30 JANUARY 1926, Page 29


The Overbury Mystery. A Chronicle of fact and drama of the Law. By His Honour Judge Edward Abbott Parry. (T. Fisher Unwin. 21s. net.) THE mysterious death of Sir Thomas Overbury in the Tower, the arraignment of Robert Carr; Earl of Somerset, late favourite of the pedantic -James I., and of his beautiful wife Frances HdWard, the great trial scenes in which Sir Edward Coke, the father of English Law, and his rival, Francis Bacon, took jart,r were matters of sensational interest even in an age 'when spectacles of pomp and of princely disaster were common. "Essex, Ralegh, Somerset, the illustrious list of sudden declension is long. Burton might well ruminate upon classical vicissitudes.. Webster had little need to find in the troubles of the Borgias and in " Italianate " histories matter for his gloomy imagination, for in the lives of this aristocratic ill-starred couple were to be found illicit passion, temporary magnificence, sinister hints of black magic, philtres and poison, and a violent end to loveliness and power, so sad, whether just or unjust, that the gromidlings, hurrying with their pence and garlic from the bear-gardens to the romantic theatres on the southern side of the river, might well applaud and weep.

Judge Parry, following the popular method of his former book, The Drama of the Lam, has -painted for our delectation a vivid picture of the Court of the King from Scotland, its wealth and splendour, its festivals and masques worded by 'Ben Jonson, or Campion, and brightened by the cunning devices of Inigo Jones. He bases his "sanative, not on-the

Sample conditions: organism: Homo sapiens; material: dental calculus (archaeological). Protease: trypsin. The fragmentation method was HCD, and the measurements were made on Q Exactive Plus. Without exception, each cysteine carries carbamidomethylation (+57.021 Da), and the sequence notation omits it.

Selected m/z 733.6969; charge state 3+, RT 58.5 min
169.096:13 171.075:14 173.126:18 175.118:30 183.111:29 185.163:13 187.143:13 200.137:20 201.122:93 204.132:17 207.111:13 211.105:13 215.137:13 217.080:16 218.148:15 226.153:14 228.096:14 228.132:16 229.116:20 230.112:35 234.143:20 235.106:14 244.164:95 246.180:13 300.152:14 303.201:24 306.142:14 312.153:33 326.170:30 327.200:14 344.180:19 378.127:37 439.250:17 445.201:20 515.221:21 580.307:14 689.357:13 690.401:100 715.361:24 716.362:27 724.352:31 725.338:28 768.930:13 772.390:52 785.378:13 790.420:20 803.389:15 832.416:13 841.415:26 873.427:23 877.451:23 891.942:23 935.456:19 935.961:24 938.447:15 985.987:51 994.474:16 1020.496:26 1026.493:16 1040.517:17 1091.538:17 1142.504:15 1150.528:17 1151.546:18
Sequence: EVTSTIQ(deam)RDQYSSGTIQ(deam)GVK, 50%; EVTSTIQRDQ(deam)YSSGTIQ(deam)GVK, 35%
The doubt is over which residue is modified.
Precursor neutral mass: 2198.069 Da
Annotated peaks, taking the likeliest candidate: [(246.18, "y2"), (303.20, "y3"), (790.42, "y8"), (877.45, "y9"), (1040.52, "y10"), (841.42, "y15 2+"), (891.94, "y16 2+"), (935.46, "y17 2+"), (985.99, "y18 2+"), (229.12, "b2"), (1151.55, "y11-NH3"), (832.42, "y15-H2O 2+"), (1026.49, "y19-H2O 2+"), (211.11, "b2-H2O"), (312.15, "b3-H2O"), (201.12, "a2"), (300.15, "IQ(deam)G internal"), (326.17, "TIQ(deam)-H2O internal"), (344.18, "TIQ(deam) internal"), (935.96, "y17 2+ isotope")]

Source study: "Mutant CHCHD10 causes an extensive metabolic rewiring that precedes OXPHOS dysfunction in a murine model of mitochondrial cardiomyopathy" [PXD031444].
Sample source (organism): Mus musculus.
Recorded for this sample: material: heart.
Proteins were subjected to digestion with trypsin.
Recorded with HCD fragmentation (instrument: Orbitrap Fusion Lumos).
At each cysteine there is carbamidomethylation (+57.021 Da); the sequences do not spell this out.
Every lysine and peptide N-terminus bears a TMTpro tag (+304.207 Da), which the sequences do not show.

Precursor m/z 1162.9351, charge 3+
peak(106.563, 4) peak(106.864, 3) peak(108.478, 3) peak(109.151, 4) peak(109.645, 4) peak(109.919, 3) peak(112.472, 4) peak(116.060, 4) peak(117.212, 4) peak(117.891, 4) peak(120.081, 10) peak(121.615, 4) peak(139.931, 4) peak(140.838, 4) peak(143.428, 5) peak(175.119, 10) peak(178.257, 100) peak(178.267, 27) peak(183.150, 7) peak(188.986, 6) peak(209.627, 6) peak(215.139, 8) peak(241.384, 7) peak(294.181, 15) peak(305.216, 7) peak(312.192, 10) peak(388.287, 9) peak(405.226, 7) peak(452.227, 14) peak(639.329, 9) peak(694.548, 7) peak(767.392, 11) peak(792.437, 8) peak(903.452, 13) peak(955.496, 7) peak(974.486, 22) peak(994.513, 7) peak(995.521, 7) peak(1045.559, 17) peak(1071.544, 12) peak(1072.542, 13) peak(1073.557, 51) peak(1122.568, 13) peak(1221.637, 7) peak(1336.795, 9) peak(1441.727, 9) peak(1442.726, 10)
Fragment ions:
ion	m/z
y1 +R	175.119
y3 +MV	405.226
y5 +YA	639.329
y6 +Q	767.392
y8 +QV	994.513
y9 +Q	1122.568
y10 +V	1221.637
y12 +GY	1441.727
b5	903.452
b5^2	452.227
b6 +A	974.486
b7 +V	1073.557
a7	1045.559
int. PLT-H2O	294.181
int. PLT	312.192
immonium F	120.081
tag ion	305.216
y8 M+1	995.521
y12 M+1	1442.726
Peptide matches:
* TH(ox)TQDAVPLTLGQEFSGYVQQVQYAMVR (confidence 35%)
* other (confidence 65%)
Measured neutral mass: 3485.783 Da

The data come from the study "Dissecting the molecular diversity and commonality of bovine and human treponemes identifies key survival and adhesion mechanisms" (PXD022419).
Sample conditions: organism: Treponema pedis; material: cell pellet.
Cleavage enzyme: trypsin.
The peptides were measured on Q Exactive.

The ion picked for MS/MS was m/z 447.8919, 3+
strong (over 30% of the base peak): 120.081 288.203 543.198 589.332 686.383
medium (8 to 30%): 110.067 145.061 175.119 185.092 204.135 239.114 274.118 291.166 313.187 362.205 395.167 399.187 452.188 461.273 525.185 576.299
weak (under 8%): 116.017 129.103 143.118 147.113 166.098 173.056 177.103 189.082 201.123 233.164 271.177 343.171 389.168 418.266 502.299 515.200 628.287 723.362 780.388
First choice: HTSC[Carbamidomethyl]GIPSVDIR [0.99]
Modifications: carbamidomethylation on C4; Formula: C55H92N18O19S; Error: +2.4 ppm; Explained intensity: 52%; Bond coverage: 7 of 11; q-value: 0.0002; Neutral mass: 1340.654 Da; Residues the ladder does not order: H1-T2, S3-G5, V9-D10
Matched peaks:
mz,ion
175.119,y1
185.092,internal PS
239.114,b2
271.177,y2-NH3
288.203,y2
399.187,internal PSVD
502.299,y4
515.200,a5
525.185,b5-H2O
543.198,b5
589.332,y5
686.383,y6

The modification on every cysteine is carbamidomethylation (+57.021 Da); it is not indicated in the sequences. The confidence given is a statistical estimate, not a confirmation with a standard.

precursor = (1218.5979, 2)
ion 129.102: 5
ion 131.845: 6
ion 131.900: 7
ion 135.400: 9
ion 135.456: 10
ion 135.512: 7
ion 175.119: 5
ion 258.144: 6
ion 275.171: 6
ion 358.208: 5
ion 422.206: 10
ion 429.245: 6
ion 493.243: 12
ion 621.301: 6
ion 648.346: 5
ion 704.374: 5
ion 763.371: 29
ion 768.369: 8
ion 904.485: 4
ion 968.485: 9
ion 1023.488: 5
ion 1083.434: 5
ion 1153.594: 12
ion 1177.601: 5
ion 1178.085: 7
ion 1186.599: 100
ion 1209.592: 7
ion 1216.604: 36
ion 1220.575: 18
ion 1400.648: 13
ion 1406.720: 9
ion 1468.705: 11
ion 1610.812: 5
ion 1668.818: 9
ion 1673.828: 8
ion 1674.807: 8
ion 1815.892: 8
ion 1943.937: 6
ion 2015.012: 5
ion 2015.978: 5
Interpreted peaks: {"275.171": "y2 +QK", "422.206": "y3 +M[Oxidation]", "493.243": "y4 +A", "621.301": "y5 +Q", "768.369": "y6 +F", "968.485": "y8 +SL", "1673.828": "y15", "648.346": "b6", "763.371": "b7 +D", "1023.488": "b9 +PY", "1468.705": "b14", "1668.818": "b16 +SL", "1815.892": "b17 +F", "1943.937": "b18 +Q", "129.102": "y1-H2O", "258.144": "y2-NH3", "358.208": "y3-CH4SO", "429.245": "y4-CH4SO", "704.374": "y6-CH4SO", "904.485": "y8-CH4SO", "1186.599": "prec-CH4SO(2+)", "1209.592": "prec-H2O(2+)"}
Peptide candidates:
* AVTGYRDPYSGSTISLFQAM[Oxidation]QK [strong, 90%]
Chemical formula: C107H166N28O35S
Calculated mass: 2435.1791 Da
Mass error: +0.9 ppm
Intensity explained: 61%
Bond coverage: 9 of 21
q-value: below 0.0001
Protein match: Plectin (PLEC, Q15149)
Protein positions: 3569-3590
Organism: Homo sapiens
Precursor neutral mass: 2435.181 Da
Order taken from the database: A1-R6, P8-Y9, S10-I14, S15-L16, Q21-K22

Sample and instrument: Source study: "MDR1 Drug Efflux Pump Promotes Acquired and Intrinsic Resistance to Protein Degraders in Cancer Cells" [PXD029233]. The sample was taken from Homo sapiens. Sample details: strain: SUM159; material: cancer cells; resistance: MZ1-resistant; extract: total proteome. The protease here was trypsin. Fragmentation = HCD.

dusty piles of State Papers, but on newsletters and private documents of the period. He avoids the spleen of the typical historian, the quarrels of a Spedding or Gardiner. His attitude is truly judicial, and by his equalizing method he distributes sympathy so pleasantly that necessary shadows are diminished. In the legal scenes, the great nullity action by which Frances Howard was released from her unhappy marriage with Robert, Earl of Essex, and in the last trial he is at his best ; around Coke and Bacon, great men in thought, but in conduct sin- gularly expedient, he allows a tolerant good humour to play. In his description of Lady Frances, he paints perhaps too sympathetic a picture of her child-mafriage, compulsory for reasons of State, and of the tempting whispers around her when she fell in passionate love with the handsome Carr. Women of that age, as in the Renaissance, were wise before their years.

The passion of prejudice is absent from this mellow account of a historic event that was really a violent Jacobean drama of real life, for truth may lie in lurid contrasts ; which is but to say that the subject needs, perhaps, the tragical dispensation, the high sounding and climbing phrases of the poet.